Wednesday, November 3, 2010


Harkening back to a bygone period where social activism and musical creativity met at a cultural crossroads, the new album by two creative forces is a warming addition to today’s lukewarm climate. John Legend And The Roots---Wake Up! serves notice for those needing substance with their music. It’s a welcome change compared to the majority of music that is made more for entertainment than thinking. Think Curtis Mayfield, consider Marvin Gaye, recall Harold Melvin And The Blue Notes, reference Stevie Wonder when thinking of this album’s overall tone and tenor. A collection of twelve, succinct songs, John Legend And The Roots---Wake Up! pays homage as much as it opens eyes.

Immediately, you get the sense that the chemistry is present with John Legend, The Roots, and extended family members involved in the production of this gem. Starting off with “Hard Times” featuring Black Thought, you get the sense that the societal woes of today are as much material for the album as the original songs being represented. On this song, the powerful, expressive drumming of Ahmir “?uestlove” Thompson matches the vocal prowess of the one John Stephens, known to the musical world as John Legend. Of course, your favorite emcee’s favorite emcee Tariq “Black Thought” Trotter supplies the lyrical intensity that he exhibited on The Roots most recent album How I Got Over. “Compared To What”, the second offering on the disc, has Legend waxing poetic over the subdued, yet dope, soundbed provided by James Poyser, “Captain“ Kirk, Owen Biddle, and ?uestlove. The lead single, “Wake Up Everbody” is a fitting tribute to the Harold Melvin and The Blue Notes song from the mid-70’s, with Melanie Fiona and Common adding flavor to the already tasty concoction. Fiona sounds at home with The Roots crew, and of course Chi-town’s finest (sorry Kanye) laces the song as only he can. I’m hoping this is the Common we hear when he releases his next musical endeavor.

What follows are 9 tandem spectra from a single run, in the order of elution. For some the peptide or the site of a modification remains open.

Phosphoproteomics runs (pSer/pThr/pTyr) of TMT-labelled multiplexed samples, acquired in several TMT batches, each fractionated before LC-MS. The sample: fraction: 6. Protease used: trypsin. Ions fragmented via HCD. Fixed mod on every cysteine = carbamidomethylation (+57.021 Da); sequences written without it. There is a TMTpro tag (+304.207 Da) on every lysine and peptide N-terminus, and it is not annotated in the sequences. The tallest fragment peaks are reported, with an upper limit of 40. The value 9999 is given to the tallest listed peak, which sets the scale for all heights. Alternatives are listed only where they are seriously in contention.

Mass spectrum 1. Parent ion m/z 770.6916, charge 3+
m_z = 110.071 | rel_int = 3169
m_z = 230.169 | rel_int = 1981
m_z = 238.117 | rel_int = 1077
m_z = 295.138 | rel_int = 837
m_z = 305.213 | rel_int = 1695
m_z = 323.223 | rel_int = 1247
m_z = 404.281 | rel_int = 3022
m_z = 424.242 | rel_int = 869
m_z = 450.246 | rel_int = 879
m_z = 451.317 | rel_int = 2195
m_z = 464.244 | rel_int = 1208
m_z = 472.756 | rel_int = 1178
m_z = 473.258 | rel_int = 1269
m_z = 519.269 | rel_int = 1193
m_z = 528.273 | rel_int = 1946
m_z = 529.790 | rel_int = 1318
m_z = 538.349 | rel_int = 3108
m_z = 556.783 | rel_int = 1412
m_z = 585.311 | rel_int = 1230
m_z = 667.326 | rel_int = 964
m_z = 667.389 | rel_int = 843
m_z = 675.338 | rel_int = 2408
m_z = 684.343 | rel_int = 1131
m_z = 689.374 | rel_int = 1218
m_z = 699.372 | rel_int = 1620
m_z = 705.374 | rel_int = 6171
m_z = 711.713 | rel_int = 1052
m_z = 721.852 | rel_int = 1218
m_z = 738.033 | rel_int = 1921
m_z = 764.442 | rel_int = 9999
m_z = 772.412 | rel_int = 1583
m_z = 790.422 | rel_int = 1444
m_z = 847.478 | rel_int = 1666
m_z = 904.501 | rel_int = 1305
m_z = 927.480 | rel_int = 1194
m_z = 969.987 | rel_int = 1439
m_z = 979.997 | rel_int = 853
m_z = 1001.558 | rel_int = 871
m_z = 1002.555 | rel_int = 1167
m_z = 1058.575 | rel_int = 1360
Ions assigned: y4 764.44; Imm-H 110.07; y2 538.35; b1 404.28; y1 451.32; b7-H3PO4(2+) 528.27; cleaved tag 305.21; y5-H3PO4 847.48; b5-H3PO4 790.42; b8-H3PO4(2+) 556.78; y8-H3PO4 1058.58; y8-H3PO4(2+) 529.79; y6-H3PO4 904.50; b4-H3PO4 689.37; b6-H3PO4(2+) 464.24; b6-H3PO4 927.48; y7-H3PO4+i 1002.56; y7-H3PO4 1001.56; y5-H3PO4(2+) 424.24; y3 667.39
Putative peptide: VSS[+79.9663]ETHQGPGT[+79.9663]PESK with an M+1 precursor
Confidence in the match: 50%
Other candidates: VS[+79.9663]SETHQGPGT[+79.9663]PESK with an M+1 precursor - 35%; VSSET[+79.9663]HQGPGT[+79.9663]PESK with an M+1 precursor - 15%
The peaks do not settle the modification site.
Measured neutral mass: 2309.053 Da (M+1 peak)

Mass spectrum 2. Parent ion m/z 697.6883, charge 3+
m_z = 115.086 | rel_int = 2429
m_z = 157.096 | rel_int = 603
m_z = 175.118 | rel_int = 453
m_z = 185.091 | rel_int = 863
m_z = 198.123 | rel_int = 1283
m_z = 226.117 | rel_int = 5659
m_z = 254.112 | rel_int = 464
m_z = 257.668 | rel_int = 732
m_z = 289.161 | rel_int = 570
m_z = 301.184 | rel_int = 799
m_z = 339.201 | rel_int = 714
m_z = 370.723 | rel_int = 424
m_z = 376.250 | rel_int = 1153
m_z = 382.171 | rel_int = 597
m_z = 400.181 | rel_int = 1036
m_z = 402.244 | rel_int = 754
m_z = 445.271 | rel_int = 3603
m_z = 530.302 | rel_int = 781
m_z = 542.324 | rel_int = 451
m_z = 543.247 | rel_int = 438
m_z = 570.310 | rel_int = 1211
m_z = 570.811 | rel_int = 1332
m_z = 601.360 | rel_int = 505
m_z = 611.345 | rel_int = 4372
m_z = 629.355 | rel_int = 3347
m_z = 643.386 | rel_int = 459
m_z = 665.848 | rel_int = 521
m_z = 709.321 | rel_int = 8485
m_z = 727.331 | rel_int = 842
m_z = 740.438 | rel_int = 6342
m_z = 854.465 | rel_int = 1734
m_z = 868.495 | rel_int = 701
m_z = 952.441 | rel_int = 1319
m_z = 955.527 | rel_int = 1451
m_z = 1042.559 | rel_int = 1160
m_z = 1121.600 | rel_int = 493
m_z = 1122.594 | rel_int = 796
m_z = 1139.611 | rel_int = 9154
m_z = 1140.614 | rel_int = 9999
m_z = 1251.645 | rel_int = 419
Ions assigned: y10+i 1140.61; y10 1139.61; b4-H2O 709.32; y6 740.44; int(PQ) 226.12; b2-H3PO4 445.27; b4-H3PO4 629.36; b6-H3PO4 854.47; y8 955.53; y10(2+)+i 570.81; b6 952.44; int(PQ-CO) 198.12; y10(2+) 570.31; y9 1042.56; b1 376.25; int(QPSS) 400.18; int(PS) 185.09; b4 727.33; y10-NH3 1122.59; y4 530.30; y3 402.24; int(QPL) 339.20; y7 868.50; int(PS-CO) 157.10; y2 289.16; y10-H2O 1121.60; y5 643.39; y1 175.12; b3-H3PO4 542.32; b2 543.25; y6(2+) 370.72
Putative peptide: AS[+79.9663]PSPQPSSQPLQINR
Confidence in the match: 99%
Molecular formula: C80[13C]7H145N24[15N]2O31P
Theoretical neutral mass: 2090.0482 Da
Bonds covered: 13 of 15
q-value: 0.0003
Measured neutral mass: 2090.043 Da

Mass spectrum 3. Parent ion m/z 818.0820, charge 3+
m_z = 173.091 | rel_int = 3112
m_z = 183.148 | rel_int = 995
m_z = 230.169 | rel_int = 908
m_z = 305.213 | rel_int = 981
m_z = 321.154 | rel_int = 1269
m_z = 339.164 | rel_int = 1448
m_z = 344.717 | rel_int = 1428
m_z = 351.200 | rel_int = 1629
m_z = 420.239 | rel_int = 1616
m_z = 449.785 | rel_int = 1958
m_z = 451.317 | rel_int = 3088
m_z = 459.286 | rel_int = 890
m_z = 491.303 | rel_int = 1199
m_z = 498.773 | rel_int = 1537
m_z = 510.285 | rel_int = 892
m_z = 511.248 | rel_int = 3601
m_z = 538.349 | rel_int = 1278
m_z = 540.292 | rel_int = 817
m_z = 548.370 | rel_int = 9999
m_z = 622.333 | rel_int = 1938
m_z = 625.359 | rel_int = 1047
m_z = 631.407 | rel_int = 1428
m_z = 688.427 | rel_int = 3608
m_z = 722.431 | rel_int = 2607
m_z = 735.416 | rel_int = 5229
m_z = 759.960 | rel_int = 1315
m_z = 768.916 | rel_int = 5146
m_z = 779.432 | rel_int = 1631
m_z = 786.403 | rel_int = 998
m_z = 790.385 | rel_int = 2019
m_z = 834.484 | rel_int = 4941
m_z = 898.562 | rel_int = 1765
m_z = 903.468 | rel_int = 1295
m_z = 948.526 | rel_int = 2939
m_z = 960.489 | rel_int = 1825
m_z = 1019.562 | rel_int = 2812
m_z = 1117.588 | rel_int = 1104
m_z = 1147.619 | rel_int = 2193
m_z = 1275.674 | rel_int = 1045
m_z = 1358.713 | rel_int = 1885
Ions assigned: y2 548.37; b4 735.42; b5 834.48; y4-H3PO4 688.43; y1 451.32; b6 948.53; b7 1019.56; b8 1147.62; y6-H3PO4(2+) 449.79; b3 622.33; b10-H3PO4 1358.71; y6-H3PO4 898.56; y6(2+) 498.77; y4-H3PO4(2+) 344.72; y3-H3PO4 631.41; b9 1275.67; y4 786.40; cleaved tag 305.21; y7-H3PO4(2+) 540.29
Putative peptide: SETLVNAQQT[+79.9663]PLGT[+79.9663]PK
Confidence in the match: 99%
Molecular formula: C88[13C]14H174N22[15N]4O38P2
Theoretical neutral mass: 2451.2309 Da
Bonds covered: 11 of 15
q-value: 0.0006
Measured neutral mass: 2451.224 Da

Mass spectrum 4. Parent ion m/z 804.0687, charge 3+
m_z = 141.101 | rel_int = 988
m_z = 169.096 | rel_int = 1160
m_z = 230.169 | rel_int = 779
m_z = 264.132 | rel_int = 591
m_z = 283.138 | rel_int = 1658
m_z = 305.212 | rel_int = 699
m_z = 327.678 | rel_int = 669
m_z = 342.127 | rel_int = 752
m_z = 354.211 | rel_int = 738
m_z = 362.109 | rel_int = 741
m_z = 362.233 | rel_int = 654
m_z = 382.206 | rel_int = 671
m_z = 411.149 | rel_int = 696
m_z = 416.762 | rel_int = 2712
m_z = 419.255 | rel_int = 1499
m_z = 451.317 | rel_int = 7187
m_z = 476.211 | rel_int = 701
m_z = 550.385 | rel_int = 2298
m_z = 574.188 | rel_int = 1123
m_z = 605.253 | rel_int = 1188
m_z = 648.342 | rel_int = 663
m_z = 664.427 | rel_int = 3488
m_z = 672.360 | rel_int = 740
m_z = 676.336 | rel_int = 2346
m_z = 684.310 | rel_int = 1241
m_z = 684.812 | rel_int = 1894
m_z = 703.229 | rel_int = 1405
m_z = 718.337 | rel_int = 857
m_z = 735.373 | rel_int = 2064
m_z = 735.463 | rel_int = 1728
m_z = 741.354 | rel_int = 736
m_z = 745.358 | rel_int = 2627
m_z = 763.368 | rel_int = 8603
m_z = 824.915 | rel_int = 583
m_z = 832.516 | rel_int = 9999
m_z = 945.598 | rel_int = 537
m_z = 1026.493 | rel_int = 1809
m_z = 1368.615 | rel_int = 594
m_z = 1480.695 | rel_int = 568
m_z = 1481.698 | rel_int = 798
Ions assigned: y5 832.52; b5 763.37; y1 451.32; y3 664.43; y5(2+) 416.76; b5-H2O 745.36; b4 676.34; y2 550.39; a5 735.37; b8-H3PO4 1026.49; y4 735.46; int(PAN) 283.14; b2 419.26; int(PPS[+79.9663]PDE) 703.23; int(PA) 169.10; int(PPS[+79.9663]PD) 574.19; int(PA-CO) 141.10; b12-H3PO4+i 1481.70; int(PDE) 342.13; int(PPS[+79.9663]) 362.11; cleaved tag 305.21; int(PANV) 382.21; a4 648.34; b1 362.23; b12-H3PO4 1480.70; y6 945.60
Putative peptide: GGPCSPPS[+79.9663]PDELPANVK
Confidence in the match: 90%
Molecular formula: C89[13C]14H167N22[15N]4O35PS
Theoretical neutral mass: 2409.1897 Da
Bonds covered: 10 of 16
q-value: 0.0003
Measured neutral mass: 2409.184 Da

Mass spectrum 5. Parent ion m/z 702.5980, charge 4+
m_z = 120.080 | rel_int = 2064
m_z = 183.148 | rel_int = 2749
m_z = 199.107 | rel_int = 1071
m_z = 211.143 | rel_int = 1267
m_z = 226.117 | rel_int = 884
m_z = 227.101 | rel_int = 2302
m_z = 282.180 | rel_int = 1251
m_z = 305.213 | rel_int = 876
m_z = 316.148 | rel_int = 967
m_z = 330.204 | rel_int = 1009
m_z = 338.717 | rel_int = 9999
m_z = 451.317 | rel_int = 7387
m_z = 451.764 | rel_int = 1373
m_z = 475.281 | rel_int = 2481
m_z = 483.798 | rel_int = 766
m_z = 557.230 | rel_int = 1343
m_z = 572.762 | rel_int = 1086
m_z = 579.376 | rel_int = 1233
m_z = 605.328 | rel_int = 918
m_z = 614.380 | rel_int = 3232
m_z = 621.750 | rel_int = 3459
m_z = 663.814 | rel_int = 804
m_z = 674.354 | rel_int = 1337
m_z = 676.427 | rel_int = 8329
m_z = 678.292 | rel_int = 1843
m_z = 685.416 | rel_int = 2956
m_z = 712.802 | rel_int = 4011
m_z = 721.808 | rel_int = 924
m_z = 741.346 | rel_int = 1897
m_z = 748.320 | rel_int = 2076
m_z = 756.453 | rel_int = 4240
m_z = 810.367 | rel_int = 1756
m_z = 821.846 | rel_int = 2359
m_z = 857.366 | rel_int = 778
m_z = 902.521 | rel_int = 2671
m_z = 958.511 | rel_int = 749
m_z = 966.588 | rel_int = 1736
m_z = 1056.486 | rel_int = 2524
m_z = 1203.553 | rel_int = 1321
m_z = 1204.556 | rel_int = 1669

As soon as I hear the keys and horns on “Our Generation (The Hope Of The World), I recall Pete Rock and CL Smooth with “Straighten It Out” from Mecca And The Soul Brother, and sure enough you have CL Smooth spitting like it’s 1993 all over again, which is a good thing when you’ve been considered one of hip hop’s most underrated emcees. He fits perfectly within the context of the song, asking for our generation to wise up before it’s too late. One of my spoken word influences, Malik Yusef, is the voice of reason on “Little Ghetto Boy (The Prelude), which leads into “Little Ghetto Boy”. On the former, Yusef uses his poetic brush to paint a vivid picture of a young male urban dweller, while the latter has Black Thought continuing the theme to great effect. This extended song, so to speak, is both moving and driving from a musical standpoint because The Roots are the consummate band, able to adapt to any sonic styling. John Legend is again on point because his voice is a throwback to a more soulful time and space.